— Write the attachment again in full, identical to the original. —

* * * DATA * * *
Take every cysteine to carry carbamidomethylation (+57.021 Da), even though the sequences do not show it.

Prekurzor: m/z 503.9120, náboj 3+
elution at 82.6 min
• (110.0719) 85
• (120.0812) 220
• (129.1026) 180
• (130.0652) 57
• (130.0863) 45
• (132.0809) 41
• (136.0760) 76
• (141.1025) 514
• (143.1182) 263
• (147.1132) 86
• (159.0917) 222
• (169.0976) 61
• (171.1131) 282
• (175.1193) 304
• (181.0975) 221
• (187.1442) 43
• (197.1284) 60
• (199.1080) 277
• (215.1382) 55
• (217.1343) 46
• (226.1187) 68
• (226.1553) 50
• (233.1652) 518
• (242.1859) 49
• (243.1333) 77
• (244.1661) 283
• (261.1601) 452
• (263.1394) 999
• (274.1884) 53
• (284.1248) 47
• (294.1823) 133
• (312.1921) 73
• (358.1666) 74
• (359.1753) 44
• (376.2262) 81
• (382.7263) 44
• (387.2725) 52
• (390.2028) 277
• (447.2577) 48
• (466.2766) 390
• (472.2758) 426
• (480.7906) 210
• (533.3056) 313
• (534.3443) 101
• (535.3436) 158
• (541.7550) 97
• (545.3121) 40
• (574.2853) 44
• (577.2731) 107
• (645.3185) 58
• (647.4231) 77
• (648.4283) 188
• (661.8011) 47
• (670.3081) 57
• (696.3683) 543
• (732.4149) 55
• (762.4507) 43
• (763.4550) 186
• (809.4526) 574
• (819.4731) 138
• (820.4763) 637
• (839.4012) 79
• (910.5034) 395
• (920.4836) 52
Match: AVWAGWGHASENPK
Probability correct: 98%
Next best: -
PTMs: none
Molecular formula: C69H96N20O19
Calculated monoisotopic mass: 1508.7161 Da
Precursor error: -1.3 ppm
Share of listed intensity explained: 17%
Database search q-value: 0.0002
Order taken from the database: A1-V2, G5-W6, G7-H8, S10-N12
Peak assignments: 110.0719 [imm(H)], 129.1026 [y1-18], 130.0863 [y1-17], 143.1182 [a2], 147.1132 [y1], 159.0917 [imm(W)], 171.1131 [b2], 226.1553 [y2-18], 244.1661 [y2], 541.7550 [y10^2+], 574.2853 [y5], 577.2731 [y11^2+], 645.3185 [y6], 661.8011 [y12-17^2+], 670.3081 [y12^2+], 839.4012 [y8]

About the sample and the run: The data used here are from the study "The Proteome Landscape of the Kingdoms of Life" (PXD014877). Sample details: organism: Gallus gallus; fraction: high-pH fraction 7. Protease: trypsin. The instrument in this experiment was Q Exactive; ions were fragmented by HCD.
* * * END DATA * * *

Take every cysteine to carry carbamidomethylation (+57.021 Da), even though the sequences do not show it.

Prekurzor: m/z 503.9120, náboj 3+
elution at 82.6 min
• (110.0719) 85
• (120.0812) 220
• (129.1026) 180
• (130.0652) 57
• (130.0863) 45
• (132.0809) 41
• (136.0760) 76
• (141.1025) 514
• (143.1182) 263
• (147.1132) 86
• (159.0917) 222
• (169.0976) 61
• (171.1131) 282
• (175.1193) 304
• (181.0975) 221
• (187.1442) 43
• (197.1284) 60
• (199.1080) 277
• (215.1382) 55
• (217.1343) 46
• (226.1187) 68
• (226.1553) 50
• (233.1652) 518
• (242.1859) 49
• (243.1333) 77
• (244.1661) 283
• (261.1601) 452
• (263.1394) 999
• (274.1884) 53
• (284.1248) 47
• (294.1823) 133
• (312.1921) 73
• (358.1666) 74
• (359.1753) 44
• (376.2262) 81
• (382.7263) 44
• (387.2725) 52
• (390.2028) 277
• (447.2577) 48
• (466.2766) 390
• (472.2758) 426
• (480.7906) 210
• (533.3056) 313
• (534.3443) 101
• (535.3436) 158
• (541.7550) 97
• (545.3121) 40
• (574.2853) 44
• (577.2731) 107
• (645.3185) 58
• (647.4231) 77
• (648.4283) 188
• (661.8011) 47
• (670.3081) 57
• (696.3683) 543
• (732.4149) 55
• (762.4507) 43
• (763.4550) 186
• (809.4526) 574
• (819.4731) 138
• (820.4763) 637
• (839.4012) 79
• (910.5034) 395
• (920.4836) 52
Match: AVWAGWGHASENPK
Probability correct: 98%
Next best: -
PTMs: none
Molecular formula: C69H96N20O19
Calculated monoisotopic mass: 1508.7161 Da
Precursor error: -1.3 ppm
Share of listed intensity explained: 17%
Database search q-value: 0.0002
Order taken from the database: A1-V2, G5-W6, G7-H8, S10-N12
Peak assignments: 110.0719 [imm(H)], 129.1026 [y1-18], 130.0863 [y1-17], 143.1182 [a2], 147.1132 [y1], 159.0917 [imm(W)], 171.1131 [b2], 226.1553 [y2-18], 244.1661 [y2], 541.7550 [y10^2+], 574.2853 [y5], 577.2731 [y11^2+], 645.3185 [y6], 661.8011 [y12-17^2+], 670.3081 [y12^2+], 839.4012 [y8]

About the sample and the run: The data used here are from the study "The Proteome Landscape of the Kingdoms of Life" (PXD014877). Sample details: organism: Gallus gallus; fraction: high-pH fraction 7. Protease: trypsin. The instrument in this experiment was Q Exactive; ions were fragmented by HCD.